Balancing Form and Function

by Paul D'Alessandro on April 6, 2010

The story goes that upon arriving at his brand new home called Fallingwater, designed by the famous architect Frank Lloyd Wright, Edgar J. Kaufmann Sr. remarked, “Why are there 7 buckets collecting leaks in my brand new home.”  To which Wright responded, “When you put a piece of art in the rain it is going to get wet.”  While many hail Wright as the pinnacle of the great American design movement, others eschew his work as it seldom reached a balance between form and function, always skewing heavily to form.  His furniture was often awkwardly upright and consequently uncomfortable.  For some, his room proportions while highly considerate of exterior light, created an obscure sense of scale.

The lesson learned from Wright is that as experience designers we should make it our goal to strike a balance between form and function.  Humans want things to be beautiful, enjoyable and even fun.  Humans need things to work to the desired objective.  One simple exercise I challenge teams to incorporate into their process is forced cycles of emphasis between form and function.  Just when they feel themselves diving too deep into the aesthetic or conceptual aspects of the experience, I encourage them to sway back to consideration of practical, contextual and even the more emotional elements of design that make up the function of the product or service.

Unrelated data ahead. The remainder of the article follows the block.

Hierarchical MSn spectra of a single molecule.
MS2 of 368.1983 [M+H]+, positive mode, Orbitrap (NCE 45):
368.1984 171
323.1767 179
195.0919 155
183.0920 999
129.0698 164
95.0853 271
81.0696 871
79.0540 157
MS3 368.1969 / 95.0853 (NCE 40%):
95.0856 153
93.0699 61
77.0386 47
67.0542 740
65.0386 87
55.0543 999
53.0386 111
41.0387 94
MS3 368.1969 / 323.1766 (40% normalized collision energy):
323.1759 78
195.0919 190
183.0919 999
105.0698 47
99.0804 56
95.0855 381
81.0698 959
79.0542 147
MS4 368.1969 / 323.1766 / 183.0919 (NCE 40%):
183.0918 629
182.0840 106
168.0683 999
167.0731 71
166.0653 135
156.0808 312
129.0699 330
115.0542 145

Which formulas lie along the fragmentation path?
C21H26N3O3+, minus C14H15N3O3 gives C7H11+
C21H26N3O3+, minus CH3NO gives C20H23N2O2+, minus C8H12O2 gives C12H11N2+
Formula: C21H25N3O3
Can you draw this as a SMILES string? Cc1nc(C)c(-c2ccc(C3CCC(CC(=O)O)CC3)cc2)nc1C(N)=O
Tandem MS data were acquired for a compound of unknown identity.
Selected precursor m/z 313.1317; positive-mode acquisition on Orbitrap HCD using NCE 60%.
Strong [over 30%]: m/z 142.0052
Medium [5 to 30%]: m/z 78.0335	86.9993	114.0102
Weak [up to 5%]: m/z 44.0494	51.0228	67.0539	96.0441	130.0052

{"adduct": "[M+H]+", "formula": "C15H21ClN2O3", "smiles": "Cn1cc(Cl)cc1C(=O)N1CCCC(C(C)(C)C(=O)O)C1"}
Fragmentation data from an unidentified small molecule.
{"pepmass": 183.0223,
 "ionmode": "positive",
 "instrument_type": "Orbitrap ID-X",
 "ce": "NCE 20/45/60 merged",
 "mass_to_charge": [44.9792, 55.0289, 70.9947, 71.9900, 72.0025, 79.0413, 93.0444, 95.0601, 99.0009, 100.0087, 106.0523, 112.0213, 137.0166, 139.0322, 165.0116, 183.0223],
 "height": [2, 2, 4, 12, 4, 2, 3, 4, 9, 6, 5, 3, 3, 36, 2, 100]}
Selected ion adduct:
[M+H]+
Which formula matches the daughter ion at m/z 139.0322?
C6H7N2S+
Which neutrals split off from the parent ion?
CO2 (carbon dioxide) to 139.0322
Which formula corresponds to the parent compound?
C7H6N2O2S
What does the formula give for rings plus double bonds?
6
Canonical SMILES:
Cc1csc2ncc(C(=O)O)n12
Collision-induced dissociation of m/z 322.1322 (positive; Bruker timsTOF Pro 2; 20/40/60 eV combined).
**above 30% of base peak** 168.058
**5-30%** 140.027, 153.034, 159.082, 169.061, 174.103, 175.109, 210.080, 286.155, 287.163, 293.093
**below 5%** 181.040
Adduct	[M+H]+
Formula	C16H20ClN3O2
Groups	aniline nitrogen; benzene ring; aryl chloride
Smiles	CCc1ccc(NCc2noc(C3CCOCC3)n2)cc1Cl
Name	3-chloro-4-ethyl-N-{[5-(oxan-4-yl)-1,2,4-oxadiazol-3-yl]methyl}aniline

Perhaps no better example of a balance between form and function is something those living in Chicago unknowingly find themselves staring at almost every day, the Chicago Window (pictured above).  Hatched from the same Chicago School that brought Frank Lloyd Wright to the world of design is this very simple concept of what a window can and should be.  The Chicago Window delivers on both form and function by creating a beautiful view of the outdoors through a large center pane that is complemented by two very functional surrounding operable panes.  This allows for appreciation of all the dramatic views the first Chicago skyscrapers brought to the world while also allowing for interior light-gathering and natural ventilation.  Even though it is very simple in concept and overlooked by its citizens almost every day, the Chicago Window is a shining example of the right balance between form and function.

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